Artist / Designer William Spratling (American, 1900–1967)
Object Place: Taxco, Mexico
9.52 x 31.75 cm (3 3/4 x 12 1/2 in.)
Medium or Technique
Not On View
The ladle has a hammered inner bowl and planished exterior and a single pouring spout. A thick rattail drop attaches the bowl to a wide handle ferrule with gadrooned decoration. The broad rosewood handle has a downturned oval tip.
The renaissance of Mexican silversmithing that began in the 1930s was due to the efforts of the multitalented American artist and writer William Spratling. An unlikely candidate for this role, Spratling had attended the Art Students league in New York in 1919; studied architecture at Auburn University; and taught architecture at Tulane University from 1922 to 1929. His academic path was soon overshadowed by the bohemian life he led in the French Quarter of New Orleans, where he kept company with writers Sherwood Anderson and John Dos Passos. Accompanied by his erstwhile roommate William Faulkner, Spratling embarked on a freighter trip to Europe, and the two men collaborated on a humorous book. While in New Orleans, Spratling also wrote articles, sketched, and exhibited his work locally.
On his first visit to Mexico City, in the summer of 1926, Spratling met Mexican artist Diego Rivera. Through Rivera, he soon became acquainted with members of the city’s artistic, archeological, and literary community, many of whom believed that Mexico, then emerging from the revolution of 1910, was on the verge of intense social, political, and intellectual change. He met Dwight L. Morrow, the influential United States ambassador to Mexico from 1927 to 1930; art historian René d’Harnoncourt; and artists David Alfaro Siqueiros, José Clemente Orozco, and Miguel Covarrubias, among others. For the next two summers, Spratling returned to Mexico to teach Spanish colonial architecture, explore the countryside, and deepen his friendships with Mexicans and American émigrés.
By 1929 he left Tulane to settle in Taxco, a poor, mountainous Mexican town that had last seen activity as a mining center in the mid-eighteenth century. There he continued to write, sending a monthly column on local events to the New York Herald Tribune and publishing a book entitled Little Mexico to augment his lean income. A windfall came from Rivera, who, at Spratling’s suggestion, had been engaged by Morrow to paint a mural in Cuernavaca. This commission enabled Spratling to purchase a home in Taxco on Calle de las Delicias (Street of Delights). As he ranged about his adopted country, Spratling drew and collected ancient artifacts and folk materials in all media, with which he decorated his new home.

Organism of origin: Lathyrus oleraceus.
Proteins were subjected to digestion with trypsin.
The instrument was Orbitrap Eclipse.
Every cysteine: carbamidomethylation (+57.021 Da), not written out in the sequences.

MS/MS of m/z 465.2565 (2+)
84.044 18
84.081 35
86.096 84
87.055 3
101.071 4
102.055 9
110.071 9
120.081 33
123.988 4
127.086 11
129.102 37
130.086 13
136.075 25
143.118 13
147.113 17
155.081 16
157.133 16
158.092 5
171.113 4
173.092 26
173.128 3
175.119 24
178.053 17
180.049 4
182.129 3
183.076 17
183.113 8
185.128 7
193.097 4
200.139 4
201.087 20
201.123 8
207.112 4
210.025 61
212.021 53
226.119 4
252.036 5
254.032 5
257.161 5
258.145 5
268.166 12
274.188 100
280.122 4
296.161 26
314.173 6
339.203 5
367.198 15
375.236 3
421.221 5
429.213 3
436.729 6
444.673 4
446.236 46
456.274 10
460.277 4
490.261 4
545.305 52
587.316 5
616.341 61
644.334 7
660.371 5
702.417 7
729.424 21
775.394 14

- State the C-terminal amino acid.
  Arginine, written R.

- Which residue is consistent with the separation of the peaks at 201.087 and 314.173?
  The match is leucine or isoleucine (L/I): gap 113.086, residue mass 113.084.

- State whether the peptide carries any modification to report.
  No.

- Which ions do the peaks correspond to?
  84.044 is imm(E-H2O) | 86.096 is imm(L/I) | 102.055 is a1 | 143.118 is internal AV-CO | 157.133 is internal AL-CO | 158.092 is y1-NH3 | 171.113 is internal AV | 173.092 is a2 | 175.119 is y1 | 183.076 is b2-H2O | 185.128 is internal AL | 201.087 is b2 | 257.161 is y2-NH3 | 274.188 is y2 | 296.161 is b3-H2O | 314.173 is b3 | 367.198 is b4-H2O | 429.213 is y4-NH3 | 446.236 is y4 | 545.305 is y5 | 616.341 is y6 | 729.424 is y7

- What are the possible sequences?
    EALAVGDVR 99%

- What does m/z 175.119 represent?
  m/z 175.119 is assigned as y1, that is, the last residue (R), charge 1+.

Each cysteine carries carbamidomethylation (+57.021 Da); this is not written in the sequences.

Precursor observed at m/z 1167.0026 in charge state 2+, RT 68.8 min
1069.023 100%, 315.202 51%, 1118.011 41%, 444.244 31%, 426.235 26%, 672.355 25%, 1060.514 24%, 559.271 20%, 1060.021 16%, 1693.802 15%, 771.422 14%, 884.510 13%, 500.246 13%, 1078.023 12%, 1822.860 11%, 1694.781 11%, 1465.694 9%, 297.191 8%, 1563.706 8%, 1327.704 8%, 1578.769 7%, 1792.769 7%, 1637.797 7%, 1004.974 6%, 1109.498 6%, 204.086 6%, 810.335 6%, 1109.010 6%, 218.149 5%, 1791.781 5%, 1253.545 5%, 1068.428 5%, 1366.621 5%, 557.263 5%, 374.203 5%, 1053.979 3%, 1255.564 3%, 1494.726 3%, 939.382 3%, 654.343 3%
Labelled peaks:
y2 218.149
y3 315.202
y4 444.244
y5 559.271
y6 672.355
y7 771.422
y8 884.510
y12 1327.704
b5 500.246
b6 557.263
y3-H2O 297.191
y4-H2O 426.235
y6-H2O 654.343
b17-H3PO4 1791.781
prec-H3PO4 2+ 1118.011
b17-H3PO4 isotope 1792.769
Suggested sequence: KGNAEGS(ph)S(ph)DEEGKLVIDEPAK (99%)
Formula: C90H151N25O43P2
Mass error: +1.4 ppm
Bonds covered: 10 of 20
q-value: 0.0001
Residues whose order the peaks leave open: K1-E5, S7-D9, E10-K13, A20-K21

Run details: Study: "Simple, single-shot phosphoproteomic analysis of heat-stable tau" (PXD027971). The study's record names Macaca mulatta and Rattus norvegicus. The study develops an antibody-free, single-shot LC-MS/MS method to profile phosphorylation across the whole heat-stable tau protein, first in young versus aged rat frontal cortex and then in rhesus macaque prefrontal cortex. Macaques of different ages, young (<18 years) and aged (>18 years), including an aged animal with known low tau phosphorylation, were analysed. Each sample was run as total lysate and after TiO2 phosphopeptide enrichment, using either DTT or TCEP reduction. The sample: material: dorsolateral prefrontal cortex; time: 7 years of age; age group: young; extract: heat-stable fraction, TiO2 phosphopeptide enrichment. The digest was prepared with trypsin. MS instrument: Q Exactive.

In Mexico, Spratling planned to support himself through writing, but soon he was in need of more substantive income. About 1933, encouraged by Morrow and inspired by the success of his friend Fred Davis, an American who operated a jewelry shop in Mexico City, Spratling established a workshop called the Taller de las Delicias (Atelier of Delights) down the street from his home. He began to create modernist designs for silver that were based on ancient and more recent folk materials of the region. His designs capitalized on the Mixtec and Zapotec jewelry that had caused a sensation in 1932, when they were discovered in a tomb at Monte Albán, galvanizing international interest in pre-Columbian metalwork.
Employing local craftsmen who, until that time, had worked in a Spanish-colonial idiom, Spratling was able to create arresting and affordable jewelry, flatware, and hollowware. He obtained locally available materials, such as mother-of-pearl, amethyst, onyx, jade, tortoiseshell, and rosewood, using them as colorful and exotic accents. His bold designs, a striking fusion of varied pre-Columbian and Art Deco styles, quickly found favor among American tourists. With the success of this venture, Spratling expanded his operation to include textiles, furniture, and tinwork. His participation in Contemporary Industrial and Handwrought Silver, an exhibition held by the Brooklyn Museum of Art in 1937, conferred special status on his activities and stimulated American luxury stores such as Saks Fifth Avenue, Gump’s, Neiman-Marcus, and Tiffany’s to feature silver made at the Taller de las Delicias. The town of Taxco prospered as Spratling’s success gained momentum. Widely copied in his own time, Spratling was the source of Mexico’s remarkable comeback in silversmithing that continues today.
These hefty serving pieces, typical of Mexican-made silver, display a bold form. The raised dots on the ferrule evoke the pictographic language of the Mayan world and appealed to a sophisticated modernist sensibility for powerful composition and simplicity of form. The maker’s marks incorporate the conjoined “WS” monogram that Spratling originally used as a brand on his horses.
This text has been adapted from “Silver of the Americas, 1600-2000,” edited by Jeannine Falino and Gerald W.R. Ward, published in 2008 by the MFA. Complete references can be found in that publication.
“SPRATLING / MADE IN MEXICO” in raised sans-serif letters within a circle, with “WS” incuse monogram at center, struck on back. “SPRATLING SILVER” in raised sans-serif letters, within an ellipse, appears indistinctly, slightly overlapping first mark.
Purchased by Mymie Graham while living in Mexico City circa 1945; to the collection of the donors; given to Museum in 2000.
Gift of Betty Jane and Stephen Andrus in honor of Mymie Worrell Graham